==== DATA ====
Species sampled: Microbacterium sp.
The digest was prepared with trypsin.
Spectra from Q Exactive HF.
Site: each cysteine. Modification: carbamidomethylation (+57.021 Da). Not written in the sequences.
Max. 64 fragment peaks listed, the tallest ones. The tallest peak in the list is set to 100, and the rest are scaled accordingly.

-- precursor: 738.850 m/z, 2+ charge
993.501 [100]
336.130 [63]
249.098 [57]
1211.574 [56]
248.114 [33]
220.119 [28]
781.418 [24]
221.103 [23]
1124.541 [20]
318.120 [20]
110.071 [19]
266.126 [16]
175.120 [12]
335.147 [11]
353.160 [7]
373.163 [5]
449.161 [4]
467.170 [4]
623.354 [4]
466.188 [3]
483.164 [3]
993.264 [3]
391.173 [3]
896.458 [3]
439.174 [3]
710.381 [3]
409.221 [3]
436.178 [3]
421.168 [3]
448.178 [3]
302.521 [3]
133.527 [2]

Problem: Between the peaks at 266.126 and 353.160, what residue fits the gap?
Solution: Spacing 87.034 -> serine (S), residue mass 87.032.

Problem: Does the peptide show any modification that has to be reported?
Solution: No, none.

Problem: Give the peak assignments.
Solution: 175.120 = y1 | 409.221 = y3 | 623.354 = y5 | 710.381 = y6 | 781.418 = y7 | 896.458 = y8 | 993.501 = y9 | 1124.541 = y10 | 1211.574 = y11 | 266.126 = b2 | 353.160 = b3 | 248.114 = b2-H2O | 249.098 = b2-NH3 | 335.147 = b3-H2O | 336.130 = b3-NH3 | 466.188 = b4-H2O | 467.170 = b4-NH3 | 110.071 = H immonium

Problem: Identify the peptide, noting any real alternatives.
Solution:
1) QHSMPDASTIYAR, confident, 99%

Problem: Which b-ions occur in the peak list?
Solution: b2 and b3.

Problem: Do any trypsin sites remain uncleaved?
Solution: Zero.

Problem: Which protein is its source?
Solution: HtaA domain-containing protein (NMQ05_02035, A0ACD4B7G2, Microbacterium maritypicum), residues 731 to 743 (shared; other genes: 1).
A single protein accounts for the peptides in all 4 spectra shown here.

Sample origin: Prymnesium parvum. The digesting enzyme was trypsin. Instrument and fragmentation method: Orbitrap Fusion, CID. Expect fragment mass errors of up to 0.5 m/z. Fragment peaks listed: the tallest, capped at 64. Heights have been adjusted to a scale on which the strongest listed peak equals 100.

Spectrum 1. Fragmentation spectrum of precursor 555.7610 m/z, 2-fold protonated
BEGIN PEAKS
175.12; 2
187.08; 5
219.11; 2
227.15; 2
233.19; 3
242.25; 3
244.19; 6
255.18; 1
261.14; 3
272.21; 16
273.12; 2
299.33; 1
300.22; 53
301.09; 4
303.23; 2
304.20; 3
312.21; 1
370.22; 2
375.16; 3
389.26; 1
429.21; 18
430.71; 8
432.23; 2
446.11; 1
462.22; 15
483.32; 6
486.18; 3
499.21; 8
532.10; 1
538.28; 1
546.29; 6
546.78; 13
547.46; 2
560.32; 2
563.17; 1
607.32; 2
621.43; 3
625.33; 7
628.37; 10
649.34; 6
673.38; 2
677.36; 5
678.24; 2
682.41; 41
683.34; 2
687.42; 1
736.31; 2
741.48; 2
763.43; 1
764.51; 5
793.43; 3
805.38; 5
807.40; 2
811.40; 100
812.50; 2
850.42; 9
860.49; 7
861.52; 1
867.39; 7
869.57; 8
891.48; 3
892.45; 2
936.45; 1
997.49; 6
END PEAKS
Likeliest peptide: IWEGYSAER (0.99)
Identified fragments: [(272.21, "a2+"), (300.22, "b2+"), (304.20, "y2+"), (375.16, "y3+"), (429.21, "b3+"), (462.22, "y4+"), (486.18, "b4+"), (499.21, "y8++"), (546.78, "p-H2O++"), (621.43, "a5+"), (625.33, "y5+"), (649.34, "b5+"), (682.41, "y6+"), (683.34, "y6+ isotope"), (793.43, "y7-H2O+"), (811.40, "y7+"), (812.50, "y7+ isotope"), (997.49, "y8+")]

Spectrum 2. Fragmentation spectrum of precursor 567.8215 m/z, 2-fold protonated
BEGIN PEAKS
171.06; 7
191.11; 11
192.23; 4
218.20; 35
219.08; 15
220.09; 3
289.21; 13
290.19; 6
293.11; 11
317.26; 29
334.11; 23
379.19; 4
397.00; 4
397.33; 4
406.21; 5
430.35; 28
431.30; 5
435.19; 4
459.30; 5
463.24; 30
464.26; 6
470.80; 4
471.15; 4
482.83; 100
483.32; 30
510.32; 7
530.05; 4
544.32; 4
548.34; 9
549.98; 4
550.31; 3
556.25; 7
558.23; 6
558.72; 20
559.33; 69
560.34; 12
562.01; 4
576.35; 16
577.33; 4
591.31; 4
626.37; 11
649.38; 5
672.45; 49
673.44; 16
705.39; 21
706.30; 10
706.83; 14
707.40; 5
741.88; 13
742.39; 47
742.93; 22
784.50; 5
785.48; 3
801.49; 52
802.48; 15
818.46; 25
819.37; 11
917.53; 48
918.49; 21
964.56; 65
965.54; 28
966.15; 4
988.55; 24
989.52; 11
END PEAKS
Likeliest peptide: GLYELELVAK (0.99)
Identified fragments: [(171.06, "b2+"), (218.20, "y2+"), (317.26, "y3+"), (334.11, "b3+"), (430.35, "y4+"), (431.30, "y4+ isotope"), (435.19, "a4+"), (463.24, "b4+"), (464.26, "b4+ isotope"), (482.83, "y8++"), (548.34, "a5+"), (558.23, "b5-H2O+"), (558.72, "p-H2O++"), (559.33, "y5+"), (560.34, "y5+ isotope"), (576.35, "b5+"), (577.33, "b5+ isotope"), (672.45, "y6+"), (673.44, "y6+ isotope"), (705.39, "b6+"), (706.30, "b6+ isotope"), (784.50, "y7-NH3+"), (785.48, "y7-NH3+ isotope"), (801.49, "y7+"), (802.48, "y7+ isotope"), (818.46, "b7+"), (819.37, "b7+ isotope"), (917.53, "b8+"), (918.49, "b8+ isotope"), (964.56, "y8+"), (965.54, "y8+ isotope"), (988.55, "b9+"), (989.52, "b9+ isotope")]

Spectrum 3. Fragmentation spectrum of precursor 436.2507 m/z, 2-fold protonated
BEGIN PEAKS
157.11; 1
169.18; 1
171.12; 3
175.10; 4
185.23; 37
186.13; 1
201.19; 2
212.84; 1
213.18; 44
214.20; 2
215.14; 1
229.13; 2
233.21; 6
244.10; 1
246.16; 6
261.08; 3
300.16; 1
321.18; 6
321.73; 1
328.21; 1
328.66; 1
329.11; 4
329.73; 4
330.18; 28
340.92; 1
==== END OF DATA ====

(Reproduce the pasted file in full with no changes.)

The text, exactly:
Species sampled: Microbacterium sp.
The digest was prepared with trypsin.
Spectra from Q Exactive HF.
Site: each cysteine. Modification: carbamidomethylation (+57.021 Da). Not written in the sequences.
Max. 64 fragment peaks listed, the tallest ones. The tallest peak in the list is set to 100, and the rest are scaled accordingly.

-- precursor: 738.850 m/z, 2+ charge
993.501 [100]
336.130 [63]
249.098 [57]
1211.574 [56]
248.114 [33]
220.119 [28]
781.418 [24]
221.103 [23]
1124.541 [20]
318.120 [20]
110.071 [19]
266.126 [16]
175.120 [12]
335.147 [11]
353.160 [7]
373.163 [5]
449.161 [4]
467.170 [4]
623.354 [4]
466.188 [3]
483.164 [3]
993.264 [3]
391.173 [3]
896.458 [3]
439.174 [3]
710.381 [3]
409.221 [3]
436.178 [3]
421.168 [3]
448.178 [3]
302.521 [3]
133.527 [2]

Problem: Between the peaks at 266.126 and 353.160, what residue fits the gap?
Solution: Spacing 87.034 -> serine (S), residue mass 87.032.

Problem: Does the peptide show any modification that has to be reported?
Solution: No, none.

Problem: Give the peak assignments.
Solution: 175.120 = y1 | 409.221 = y3 | 623.354 = y5 | 710.381 = y6 | 781.418 = y7 | 896.458 = y8 | 993.501 = y9 | 1124.541 = y10 | 1211.574 = y11 | 266.126 = b2 | 353.160 = b3 | 248.114 = b2-H2O | 249.098 = b2-NH3 | 335.147 = b3-H2O | 336.130 = b3-NH3 | 466.188 = b4-H2O | 467.170 = b4-NH3 | 110.071 = H immonium

Problem: Identify the peptide, noting any real alternatives.
Solution:
1) QHSMPDASTIYAR, confident, 99%

Problem: Which b-ions occur in the peak list?
Solution: b2 and b3.

Problem: Do any trypsin sites remain uncleaved?
Solution: Zero.

Problem: Which protein is its source?
Solution: HtaA domain-containing protein (NMQ05_02035, A0ACD4B7G2, Microbacterium maritypicum), residues 731 to 743 (shared; other genes: 1).
A single protein accounts for the peptides in all 4 spectra shown here.

Sample origin: Prymnesium parvum. The digesting enzyme was trypsin. Instrument and fragmentation method: Orbitrap Fusion, CID. Expect fragment mass errors of up to 0.5 m/z. Fragment peaks listed: the tallest, capped at 64. Heights have been adjusted to a scale on which the strongest listed peak equals 100.

Spectrum 1. Fragmentation spectrum of precursor 555.7610 m/z, 2-fold protonated
BEGIN PEAKS
175.12; 2
187.08; 5
219.11; 2
227.15; 2
233.19; 3
242.25; 3
244.19; 6
255.18; 1
261.14; 3
272.21; 16
273.12; 2
299.33; 1
300.22; 53
301.09; 4
303.23; 2
304.20; 3
312.21; 1
370.22; 2
375.16; 3
389.26; 1
429.21; 18
430.71; 8
432.23; 2
446.11; 1
462.22; 15
483.32; 6
486.18; 3
499.21; 8
532.10; 1
538.28; 1
546.29; 6
546.78; 13
547.46; 2
560.32; 2
563.17; 1
607.32; 2
621.43; 3
625.33; 7
628.37; 10
649.34; 6
673.38; 2
677.36; 5
678.24; 2
682.41; 41
683.34; 2
687.42; 1
736.31; 2
741.48; 2
763.43; 1
764.51; 5
793.43; 3
805.38; 5
807.40; 2
811.40; 100
812.50; 2
850.42; 9
860.49; 7
861.52; 1
867.39; 7
869.57; 8
891.48; 3
892.45; 2
936.45; 1
997.49; 6
END PEAKS
Likeliest peptide: IWEGYSAER (0.99)
Identified fragments: [(272.21, "a2+"), (300.22, "b2+"), (304.20, "y2+"), (375.16, "y3+"), (429.21, "b3+"), (462.22, "y4+"), (486.18, "b4+"), (499.21, "y8++"), (546.78, "p-H2O++"), (621.43, "a5+"), (625.33, "y5+"), (649.34, "b5+"), (682.41, "y6+"), (683.34, "y6+ isotope"), (793.43, "y7-H2O+"), (811.40, "y7+"), (812.50, "y7+ isotope"), (997.49, "y8+")]

Spectrum 2. Fragmentation spectrum of precursor 567.8215 m/z, 2-fold protonated
BEGIN PEAKS
171.06; 7
191.11; 11
192.23; 4
218.20; 35
219.08; 15
220.09; 3
289.21; 13
290.19; 6
293.11; 11
317.26; 29
334.11; 23
379.19; 4
397.00; 4
397.33; 4
406.21; 5
430.35; 28
431.30; 5
435.19; 4
459.30; 5
463.24; 30
464.26; 6
470.80; 4
471.15; 4
482.83; 100
483.32; 30
510.32; 7
530.05; 4
544.32; 4
548.34; 9
549.98; 4
550.31; 3
556.25; 7
558.23; 6
558.72; 20
559.33; 69
560.34; 12
562.01; 4
576.35; 16
577.33; 4
591.31; 4
626.37; 11
649.38; 5
672.45; 49
673.44; 16
705.39; 21
706.30; 10
706.83; 14
707.40; 5
741.88; 13
742.39; 47
742.93; 22
784.50; 5
785.48; 3
801.49; 52
802.48; 15
818.46; 25
819.37; 11
917.53; 48
918.49; 21
964.56; 65
965.54; 28
966.15; 4
988.55; 24
989.52; 11
END PEAKS
Likeliest peptide: GLYELELVAK (0.99)
Identified fragments: [(171.06, "b2+"), (218.20, "y2+"), (317.26, "y3+"), (334.11, "b3+"), (430.35, "y4+"), (431.30, "y4+ isotope"), (435.19, "a4+"), (463.24, "b4+"), (464.26, "b4+ isotope"), (482.83, "y8++"), (548.34, "a5+"), (558.23, "b5-H2O+"), (558.72, "p-H2O++"), (559.33, "y5+"), (560.34, "y5+ isotope"), (576.35, "b5+"), (577.33, "b5+ isotope"), (672.45, "y6+"), (673.44, "y6+ isotope"), (705.39, "b6+"), (706.30, "b6+ isotope"), (784.50, "y7-NH3+"), (785.48, "y7-NH3+ isotope"), (801.49, "y7+"), (802.48, "y7+ isotope"), (818.46, "b7+"), (819.37, "b7+ isotope"), (917.53, "b8+"), (918.49, "b8+ isotope"), (964.56, "y8+"), (965.54, "y8+ isotope"), (988.55, "b9+"), (989.52, "b9+ isotope")]

Spectrum 3. Fragmentation spectrum of precursor 436.2507 m/z, 2-fold protonated
BEGIN PEAKS
157.11; 1
169.18; 1
171.12; 3
175.10; 4
185.23; 37
186.13; 1
201.19; 2
212.84; 1
213.18; 44
214.20; 2
215.14; 1
229.13; 2
233.21; 6
244.10; 1
246.16; 6
261.08; 3
300.16; 1
321.18; 6
321.73; 1
328.21; 1
328.66; 1
329.11; 4
329.73; 4
330.18; 28
340.92; 1